Tuesday, March 10, 2009

Eureka SWAT - Business As Usual?

If this doesn't give every law-abiding conscientious homeowner in Humboldt County pause for thought, I don't know what will.

Yeah! We know. It's carte-blanche for the police when it comes to the proliferating criminal element and all the low-life scummy trash-types. But, what happens when you're not a criminal, never were a criminal and support the law, judicious law enforcement and believe in the universal right to self-defense and someone falsely accuses you? Now it's open season on you buddy! You, your family and your poor dog, if you're unlucky enough to have one or two.

Maryland Senate Holds Hearings on SWAT Transparency Bill

Last week, the Maryland Senate Judicial Proceedings Committee held hearings on a new bill that would require every police agency in the state with a SWAT team to issue quarterly reports on how often the teams are deployed, why they were deployed, what happened during the warrant service, and what was found. It is a small but vital step toward allowing for a proper assessment of just how often paramilitary-style tactics are being used in Maryland, how often things go wrong, and whether they’re being used as advertised.

Several witnesses at the hearing described yet more terrifying wrong-door raids, in cases never before reported.

Karen Thomas told the Senate Judicial Proceedings Committee that she heard Howard County police shoot and kill her dog in her Ellicott City living room in September 2007, while she lay upstairs on the floor, surrounded by police who had not identified themselves.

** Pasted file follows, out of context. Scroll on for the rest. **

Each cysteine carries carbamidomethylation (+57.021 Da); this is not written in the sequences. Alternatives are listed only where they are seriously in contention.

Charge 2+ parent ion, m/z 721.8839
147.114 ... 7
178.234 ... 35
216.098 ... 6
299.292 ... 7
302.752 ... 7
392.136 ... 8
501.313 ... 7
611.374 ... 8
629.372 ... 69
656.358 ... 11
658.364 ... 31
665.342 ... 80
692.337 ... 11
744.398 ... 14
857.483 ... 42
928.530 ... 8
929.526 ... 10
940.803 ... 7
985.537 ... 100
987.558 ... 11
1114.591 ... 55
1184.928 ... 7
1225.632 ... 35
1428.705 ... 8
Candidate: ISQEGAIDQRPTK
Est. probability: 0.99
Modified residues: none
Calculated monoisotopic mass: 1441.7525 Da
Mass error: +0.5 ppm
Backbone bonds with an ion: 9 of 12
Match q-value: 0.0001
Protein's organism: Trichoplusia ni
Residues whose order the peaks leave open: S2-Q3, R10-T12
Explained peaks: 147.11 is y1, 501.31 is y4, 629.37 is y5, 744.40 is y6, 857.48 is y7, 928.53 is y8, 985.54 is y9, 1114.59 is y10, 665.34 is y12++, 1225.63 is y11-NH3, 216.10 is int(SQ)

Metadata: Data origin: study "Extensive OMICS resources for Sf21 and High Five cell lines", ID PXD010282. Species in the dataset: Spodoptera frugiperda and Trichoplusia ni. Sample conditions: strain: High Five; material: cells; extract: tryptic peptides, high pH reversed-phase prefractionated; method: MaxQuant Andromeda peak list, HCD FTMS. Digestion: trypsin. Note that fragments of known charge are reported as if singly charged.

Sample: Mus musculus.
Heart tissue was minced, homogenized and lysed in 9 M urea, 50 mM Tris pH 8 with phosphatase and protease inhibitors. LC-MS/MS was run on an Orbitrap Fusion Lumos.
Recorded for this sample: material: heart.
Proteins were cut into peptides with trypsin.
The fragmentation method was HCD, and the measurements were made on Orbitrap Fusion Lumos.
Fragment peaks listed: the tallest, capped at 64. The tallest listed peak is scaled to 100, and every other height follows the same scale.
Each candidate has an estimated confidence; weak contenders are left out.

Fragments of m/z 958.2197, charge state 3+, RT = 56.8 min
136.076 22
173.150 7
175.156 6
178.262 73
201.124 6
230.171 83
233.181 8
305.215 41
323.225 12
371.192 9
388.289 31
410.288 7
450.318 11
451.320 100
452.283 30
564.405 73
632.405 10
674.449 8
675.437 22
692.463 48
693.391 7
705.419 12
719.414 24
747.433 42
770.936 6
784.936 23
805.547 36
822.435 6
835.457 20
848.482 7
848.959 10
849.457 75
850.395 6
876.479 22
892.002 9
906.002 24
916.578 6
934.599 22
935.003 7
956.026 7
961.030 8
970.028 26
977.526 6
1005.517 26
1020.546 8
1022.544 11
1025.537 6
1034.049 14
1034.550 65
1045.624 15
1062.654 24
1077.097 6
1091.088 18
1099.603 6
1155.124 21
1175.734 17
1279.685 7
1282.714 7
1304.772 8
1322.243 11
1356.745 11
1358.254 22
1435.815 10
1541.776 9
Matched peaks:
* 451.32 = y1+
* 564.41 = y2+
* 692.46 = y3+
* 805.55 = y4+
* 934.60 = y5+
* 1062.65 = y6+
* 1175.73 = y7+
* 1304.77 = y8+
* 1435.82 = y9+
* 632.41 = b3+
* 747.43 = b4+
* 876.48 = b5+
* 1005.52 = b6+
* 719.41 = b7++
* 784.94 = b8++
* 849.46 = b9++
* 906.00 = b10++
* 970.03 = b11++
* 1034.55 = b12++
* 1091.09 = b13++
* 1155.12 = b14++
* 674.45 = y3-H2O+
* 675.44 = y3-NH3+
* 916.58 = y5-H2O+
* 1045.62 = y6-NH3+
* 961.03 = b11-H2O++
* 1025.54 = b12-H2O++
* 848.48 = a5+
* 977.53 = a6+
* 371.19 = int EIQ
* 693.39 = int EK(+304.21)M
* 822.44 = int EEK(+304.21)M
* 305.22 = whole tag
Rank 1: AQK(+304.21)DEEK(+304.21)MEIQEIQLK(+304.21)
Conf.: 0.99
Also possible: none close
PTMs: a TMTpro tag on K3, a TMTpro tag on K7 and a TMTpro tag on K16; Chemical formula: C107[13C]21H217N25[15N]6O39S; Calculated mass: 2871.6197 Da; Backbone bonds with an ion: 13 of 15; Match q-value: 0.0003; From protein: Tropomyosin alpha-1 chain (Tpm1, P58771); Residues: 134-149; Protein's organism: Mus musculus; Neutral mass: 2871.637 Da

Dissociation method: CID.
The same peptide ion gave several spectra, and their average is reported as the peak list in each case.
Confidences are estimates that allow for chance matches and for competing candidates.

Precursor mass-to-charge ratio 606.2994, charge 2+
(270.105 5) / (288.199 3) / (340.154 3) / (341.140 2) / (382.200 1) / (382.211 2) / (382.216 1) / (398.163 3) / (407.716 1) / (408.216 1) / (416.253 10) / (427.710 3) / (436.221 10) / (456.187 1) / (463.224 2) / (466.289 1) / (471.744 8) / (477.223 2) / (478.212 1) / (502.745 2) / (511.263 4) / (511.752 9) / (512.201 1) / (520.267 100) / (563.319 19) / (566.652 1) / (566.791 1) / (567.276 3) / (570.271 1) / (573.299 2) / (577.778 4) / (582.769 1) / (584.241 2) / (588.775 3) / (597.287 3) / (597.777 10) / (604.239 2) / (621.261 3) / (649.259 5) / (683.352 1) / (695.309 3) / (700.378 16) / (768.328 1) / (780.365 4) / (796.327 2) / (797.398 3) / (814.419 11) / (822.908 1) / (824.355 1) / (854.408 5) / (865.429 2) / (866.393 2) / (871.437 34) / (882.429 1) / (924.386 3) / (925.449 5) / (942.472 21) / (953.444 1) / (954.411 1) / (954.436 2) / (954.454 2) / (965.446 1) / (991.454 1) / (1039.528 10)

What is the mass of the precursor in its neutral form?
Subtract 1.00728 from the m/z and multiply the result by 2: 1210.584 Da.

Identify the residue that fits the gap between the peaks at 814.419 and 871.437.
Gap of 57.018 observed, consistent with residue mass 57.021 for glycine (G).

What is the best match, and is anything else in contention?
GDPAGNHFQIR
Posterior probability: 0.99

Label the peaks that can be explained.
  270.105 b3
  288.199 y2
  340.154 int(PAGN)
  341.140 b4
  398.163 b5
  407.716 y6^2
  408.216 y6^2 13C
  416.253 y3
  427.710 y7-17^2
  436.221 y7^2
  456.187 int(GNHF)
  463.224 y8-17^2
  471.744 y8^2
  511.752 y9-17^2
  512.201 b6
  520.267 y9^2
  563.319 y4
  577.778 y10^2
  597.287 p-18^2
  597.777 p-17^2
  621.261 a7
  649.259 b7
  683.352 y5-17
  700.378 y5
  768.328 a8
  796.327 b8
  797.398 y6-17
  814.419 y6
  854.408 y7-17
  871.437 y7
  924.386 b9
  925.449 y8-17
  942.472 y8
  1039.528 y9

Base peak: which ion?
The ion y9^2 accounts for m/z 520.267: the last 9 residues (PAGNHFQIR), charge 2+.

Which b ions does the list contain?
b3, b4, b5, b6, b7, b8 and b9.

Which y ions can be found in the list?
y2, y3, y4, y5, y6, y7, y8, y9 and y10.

“In my mind, terrorists had just killed my son and they were going to kill me next,” she told committee members.

Thomas said that police were searching for drugs, but none were found…
Choking back tears, Boyd Petit told committee members that during an April 2008 raid on his Highland home, a police tactical team had handcuffed him and his family outside his home, at gunpoint and in front of his neighbors, while other officers searched his house.

“Our collective lives flashed before our eyes,” he said.

Petit claimed the raid on his house was prompted by a former customer, who made false allegations about him to police. He said police were searching for a specific weapon, but it was not found.

Right now, it looks like the bill will get through committee. It’s being pushed by Cheye Calvo, the Berwyn Heights, Maryland mayor who was subjected to a particularly violent but mistaken raid on his home. (Compliments of the Agitator)



  1. Police oversight seems like a no-brainer to me. Why are so many people resistant to it?

  2. General perception that the police can do no wrong, I guess.